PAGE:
The Rajapakse regime borrowed to the hilt from domestic and international money markets to pay for its war against the Liberation Tigers of Tamil Eelam (LTTE). Even though the army defeated the LTTE last May, the government has announced no plans to reduce the size of the military, which is one of the largest per capita in the world. During Rajapakse’s first term, the national debt doubled in rupee terms from 2 trillion to 4.1 trillion. Of that, the foreign debt amounts to 1.77 trillion rupees ($15.5 billion).

The IMF’s refusal to release the third loan instalment of $US318 million will have a significant impact on the island’s financial system. Last week the Central Bank increased the interest rate on its benchmark treasury bills in a bid to attract domestic investors. Lanka Business Online explained rising interest rates were likely to continue “as the government seeks short term funds until the budget is presented by the new parliament by May”.

Rajapakse and the Central Bank have both highlighted the fact that the foreign reserves have improved significantly since last July when the country appeared to be on the brink of default. While reserves now stand at $5.2 billion, the IMF delegates pointed out that the improved position was largely due to foreign borrowings, including the IMF’s own loan, and increased foreign investment. All of the country’s major exports—tea, garments and rubber—are significantly down.

Equity.com reported this week that “Sri Lanka has attracted more than $1.6 billion in foreign investment into government securities and $500 million into a sovereign bond”. But this rise in short term investment from overseas is paralleled by a marked decline in foreign direct investment in the island’s productive capacity—from $889 million in 2008 to $600 million in 2009.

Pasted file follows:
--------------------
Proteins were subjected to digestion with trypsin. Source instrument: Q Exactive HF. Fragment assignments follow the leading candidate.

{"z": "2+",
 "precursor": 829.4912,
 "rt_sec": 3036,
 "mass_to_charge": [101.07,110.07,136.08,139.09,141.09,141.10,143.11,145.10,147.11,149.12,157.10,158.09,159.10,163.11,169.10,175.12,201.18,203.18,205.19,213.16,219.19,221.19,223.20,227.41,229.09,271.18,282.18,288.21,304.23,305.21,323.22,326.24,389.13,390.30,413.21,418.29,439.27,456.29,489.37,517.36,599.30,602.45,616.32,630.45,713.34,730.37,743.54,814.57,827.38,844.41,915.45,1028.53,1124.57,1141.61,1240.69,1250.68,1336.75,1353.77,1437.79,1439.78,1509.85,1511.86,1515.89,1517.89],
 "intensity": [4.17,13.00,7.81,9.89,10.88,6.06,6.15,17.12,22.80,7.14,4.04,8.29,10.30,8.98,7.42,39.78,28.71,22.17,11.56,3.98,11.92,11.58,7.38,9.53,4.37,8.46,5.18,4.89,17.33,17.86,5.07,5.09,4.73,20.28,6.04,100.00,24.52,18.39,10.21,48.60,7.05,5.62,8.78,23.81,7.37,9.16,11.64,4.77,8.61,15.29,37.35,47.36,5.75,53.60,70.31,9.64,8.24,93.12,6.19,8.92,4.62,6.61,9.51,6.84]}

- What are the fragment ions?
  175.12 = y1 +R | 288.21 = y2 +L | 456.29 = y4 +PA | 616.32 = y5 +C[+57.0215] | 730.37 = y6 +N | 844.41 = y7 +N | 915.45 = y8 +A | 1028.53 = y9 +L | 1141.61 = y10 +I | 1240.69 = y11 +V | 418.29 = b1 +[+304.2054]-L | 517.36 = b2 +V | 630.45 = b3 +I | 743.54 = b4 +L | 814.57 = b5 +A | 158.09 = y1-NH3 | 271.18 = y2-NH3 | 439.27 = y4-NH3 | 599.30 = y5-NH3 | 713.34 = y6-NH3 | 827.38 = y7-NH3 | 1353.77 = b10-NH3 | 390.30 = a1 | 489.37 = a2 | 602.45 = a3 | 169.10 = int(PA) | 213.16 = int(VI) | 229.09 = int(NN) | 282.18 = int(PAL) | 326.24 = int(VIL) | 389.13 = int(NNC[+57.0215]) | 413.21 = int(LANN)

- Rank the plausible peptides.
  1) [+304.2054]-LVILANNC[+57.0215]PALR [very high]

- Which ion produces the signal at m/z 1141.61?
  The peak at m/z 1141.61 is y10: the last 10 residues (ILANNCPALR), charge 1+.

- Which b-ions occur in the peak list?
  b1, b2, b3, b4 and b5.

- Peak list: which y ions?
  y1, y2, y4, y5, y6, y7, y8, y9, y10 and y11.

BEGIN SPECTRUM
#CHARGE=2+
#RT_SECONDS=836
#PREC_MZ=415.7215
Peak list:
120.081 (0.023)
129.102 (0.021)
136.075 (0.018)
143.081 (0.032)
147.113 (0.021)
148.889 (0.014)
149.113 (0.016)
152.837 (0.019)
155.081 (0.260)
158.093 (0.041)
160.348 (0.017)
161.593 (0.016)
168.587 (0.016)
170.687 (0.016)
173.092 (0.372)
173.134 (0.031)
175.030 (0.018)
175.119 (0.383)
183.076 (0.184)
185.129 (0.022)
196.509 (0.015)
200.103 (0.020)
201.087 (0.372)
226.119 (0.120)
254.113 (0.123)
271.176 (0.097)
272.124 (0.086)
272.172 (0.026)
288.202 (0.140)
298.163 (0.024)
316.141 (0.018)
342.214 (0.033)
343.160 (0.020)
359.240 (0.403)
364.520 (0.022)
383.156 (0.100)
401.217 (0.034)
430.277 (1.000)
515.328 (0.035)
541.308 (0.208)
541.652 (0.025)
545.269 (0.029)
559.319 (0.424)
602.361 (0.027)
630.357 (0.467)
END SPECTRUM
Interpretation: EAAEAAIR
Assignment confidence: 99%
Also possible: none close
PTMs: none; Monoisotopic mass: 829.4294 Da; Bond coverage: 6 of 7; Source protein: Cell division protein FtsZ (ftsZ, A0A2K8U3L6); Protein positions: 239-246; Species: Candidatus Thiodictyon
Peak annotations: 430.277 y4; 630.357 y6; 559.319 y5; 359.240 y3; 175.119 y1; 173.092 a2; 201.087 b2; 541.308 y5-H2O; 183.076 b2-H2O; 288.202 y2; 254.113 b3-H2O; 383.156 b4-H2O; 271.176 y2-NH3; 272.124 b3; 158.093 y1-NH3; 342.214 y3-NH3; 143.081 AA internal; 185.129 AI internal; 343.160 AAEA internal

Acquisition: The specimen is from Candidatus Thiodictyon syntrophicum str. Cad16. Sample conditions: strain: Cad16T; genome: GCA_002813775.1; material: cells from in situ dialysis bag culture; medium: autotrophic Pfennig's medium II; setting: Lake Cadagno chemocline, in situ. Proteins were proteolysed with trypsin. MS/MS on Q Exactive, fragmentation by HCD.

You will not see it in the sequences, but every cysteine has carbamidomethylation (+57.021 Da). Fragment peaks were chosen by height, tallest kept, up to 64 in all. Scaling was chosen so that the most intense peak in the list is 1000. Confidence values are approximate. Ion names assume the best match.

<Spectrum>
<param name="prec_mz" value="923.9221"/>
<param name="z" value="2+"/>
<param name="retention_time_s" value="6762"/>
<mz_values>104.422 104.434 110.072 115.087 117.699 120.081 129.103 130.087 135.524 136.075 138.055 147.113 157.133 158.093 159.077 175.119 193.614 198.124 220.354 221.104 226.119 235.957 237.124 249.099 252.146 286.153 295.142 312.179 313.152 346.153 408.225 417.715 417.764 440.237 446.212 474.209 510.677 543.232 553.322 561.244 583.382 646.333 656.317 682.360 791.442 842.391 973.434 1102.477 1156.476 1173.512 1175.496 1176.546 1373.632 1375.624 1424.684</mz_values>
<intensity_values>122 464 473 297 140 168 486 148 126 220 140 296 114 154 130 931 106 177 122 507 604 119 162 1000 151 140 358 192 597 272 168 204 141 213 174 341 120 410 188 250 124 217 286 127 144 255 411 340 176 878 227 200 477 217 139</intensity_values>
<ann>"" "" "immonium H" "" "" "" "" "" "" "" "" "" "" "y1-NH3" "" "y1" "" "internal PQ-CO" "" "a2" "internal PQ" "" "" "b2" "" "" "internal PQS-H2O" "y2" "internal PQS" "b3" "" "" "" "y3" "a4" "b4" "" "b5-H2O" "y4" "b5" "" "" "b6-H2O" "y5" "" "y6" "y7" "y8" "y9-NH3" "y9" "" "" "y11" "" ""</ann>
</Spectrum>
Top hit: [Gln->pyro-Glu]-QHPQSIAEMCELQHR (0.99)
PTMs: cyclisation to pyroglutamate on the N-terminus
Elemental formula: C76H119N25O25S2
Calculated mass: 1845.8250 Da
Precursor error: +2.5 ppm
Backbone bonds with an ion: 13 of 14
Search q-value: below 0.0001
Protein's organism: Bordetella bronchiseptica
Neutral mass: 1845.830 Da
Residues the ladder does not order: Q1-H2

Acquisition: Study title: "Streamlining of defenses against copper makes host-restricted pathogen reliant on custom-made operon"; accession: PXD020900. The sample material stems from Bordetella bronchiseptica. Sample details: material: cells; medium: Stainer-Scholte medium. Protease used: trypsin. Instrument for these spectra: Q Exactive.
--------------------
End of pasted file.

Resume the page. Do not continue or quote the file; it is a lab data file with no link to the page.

Early this month Central Bank governor, Ajit Cabraal, acknowledged that the IMF loan was a “critical issue.” Cabraal has already begun to look for other sources of finance, announcing that Sri Lanka will launch another sovereign bond issue of $500 million

Rajapakse has pointed to the performance of the Colombo stock exchange as an indicator that the country is becoming an Asian wonder. In 2009, the Colombo exchange was the best performing in Asia and second best in the world behind Russia. The index went up 122 percent in 2009 and has risen by 12.5 percent this year.

But the overall figures mask an underlying trend that could quickly wipe out all of the gains over the past year. Foreign investors, who were net buyers since 2001, became net sellers in 2009, selling 785.3 million rupees worth of shares for the year. Foreign investors have been net sellers in 29 out of 36 trading sessions this year. Last Friday after the IMF’s announcement, the net foreign turnover amounted to 160 million rupees in sales.

The figures underscore how speculative capital which flowed into the Colombo stock exchange last year could just as easily flow out if investors lose confidence. Analysts have pointed to “debt worries” in Europe, “a slower than expected global recovery” and political instability in Sri Lanka as potential triggers for a further outflow of capital. One could add that the IMF’s decision to withhold the latest loan instalment will be interpreted as a lack of confidence in the Rajapakse government’s economic policies.

The working class must take the IMF decision as a sharp warning. As soon as the election is over, the next government is going to be compelled to make deep inroads into public spending on essential services such as education and health and price subsidies. The government’s crackdown on opposition parties, including the arrest of opposition presidential candidate General Sarath Fonseka, is in preparation for the looming confrontation with working people.